Betty Buckley Stands Out Among Long Line of ‘Hello, Dolly!’ Stars
You don’t win many friends among theatre fanatics if you fault any of the divas who have portrayed Dolly Gallagher Levi onstage on the Great White ‘Way. You’ll never catch me saying a word against how Carol Channing, Ethel Merman, Pearl Bailey, Ginger Rogers, Bette Midler, Donna Murphy, Bernadette Peters or Ruth Gordon played the iconic matchmaker’s role on Broadway. Yes, that Ruth Gordon. She was the original Dolly in Thornton Wilder’s The Matchmaker before the “Farce in Four Acts,” set to music by Jerry Herman with a two-act book by Michael Stewart, blossomed into the pure box office gold of Hello, Dolly!
Obviously, David Merrick knew a hot property when he saw it. Merrick produced the 1955 farce and the 1964 musical, installing Channing in the star turn that ensured her place in the theatre firmament. Notwithstanding the merits of all the other greats who have done Dolly afterward, Channing stands apart, reviving her triumph in 1978 and 1995.
Superiority is a different question, as you might decide after seeing Betty Buckley, her name flying proudly above the title in your playbill, in the current touring version at Belk Theater. With four-time Tony Award winner Jerry Zaks directing and four-time winner Santo Loquasto helming sets and costumes, this is one roadshow with unmistakable Broadway polish and sparkle. On such a wondrous platform — with a notably strong supporting cast — Buckley confidently takes her place in the Dolly pantheon.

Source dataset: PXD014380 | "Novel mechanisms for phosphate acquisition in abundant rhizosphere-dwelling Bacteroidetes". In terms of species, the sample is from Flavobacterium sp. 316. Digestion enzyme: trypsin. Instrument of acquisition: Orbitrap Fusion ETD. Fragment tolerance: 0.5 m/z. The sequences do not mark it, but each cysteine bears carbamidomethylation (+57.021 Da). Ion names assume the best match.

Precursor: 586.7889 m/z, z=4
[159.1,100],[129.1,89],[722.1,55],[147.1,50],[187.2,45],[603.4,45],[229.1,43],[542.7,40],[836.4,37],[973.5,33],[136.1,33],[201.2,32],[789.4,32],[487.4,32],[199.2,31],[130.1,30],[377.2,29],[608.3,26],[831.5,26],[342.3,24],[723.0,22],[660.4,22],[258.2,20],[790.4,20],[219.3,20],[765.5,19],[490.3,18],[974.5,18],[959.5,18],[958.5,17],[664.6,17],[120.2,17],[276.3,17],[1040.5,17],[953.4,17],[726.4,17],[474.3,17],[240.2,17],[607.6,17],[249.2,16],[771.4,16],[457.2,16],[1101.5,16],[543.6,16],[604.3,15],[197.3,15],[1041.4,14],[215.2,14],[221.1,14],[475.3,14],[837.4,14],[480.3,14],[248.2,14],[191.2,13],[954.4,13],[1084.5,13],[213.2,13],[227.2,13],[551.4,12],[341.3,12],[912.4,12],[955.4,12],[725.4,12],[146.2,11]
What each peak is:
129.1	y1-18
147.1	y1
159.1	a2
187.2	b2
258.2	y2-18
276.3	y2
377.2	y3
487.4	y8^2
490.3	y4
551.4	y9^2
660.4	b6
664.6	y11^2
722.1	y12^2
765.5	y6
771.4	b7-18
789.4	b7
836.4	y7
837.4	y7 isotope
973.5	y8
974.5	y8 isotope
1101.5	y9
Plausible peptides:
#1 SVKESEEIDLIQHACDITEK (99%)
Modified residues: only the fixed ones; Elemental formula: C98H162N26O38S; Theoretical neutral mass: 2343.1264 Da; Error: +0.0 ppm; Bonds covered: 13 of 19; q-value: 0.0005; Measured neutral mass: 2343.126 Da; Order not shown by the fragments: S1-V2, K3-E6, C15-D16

Given free rein by Zaks, Buckley may well be the most multi-faceted of them all. Aiming her soliloquies to the uppermost balcony, Dolly’s pleadings to her dearly departed Ephraim, asking him to release her before it’s too late so that she can make one last match for herself — so she can discard her eternal hustling and meddling and for once, dammit, enjoy life — are as poignant as you’ll ever see them. Yet her moments of comedy, shamelessly hambone, are invariably on-target, whether she’s working the audience or leading Yonkers merchant Horace Vandergelder on a merry chase into her own arms.
She literally makes a meal out of Dolly’s long, epicurean insouciance before deigning to participate in the climactic courtroom trial of the Harmonia Gardens revelers — and we enjoy every bite.
Yet while she’s confounding and dazzling Horace, Buckley somehow remains regally apart from the repressed underlings at Vandergelder’s Hay and Feed Store, Cornelius Hackl and Barnaby Tucker, who are also bamboozling Horace, AWOL from their Yonkers clerking jobs. They are doubly freed from humdrum Yonkers, for space is cleared away for their farce to shine when they all converge at Mrs. Molloy’s Hat Shop on Water Street in Manhattan.
It’s a fizzy whirl when Cornelius and Barnaby, smitten by Molloy and her clerk, are cornered as Dolly and then Horace arrive — for the widowed Irene Molloy is the specious match that Dolly has hand-picked for her esteemed Yonkers client. On one level, Dolly is helping Cornelius and Barnaby to prevent their boss from discovering their truancy. On the other, she’s helping to sustain the humble lackeys’ chances with the women by not blowing their respectable well-to-do covers.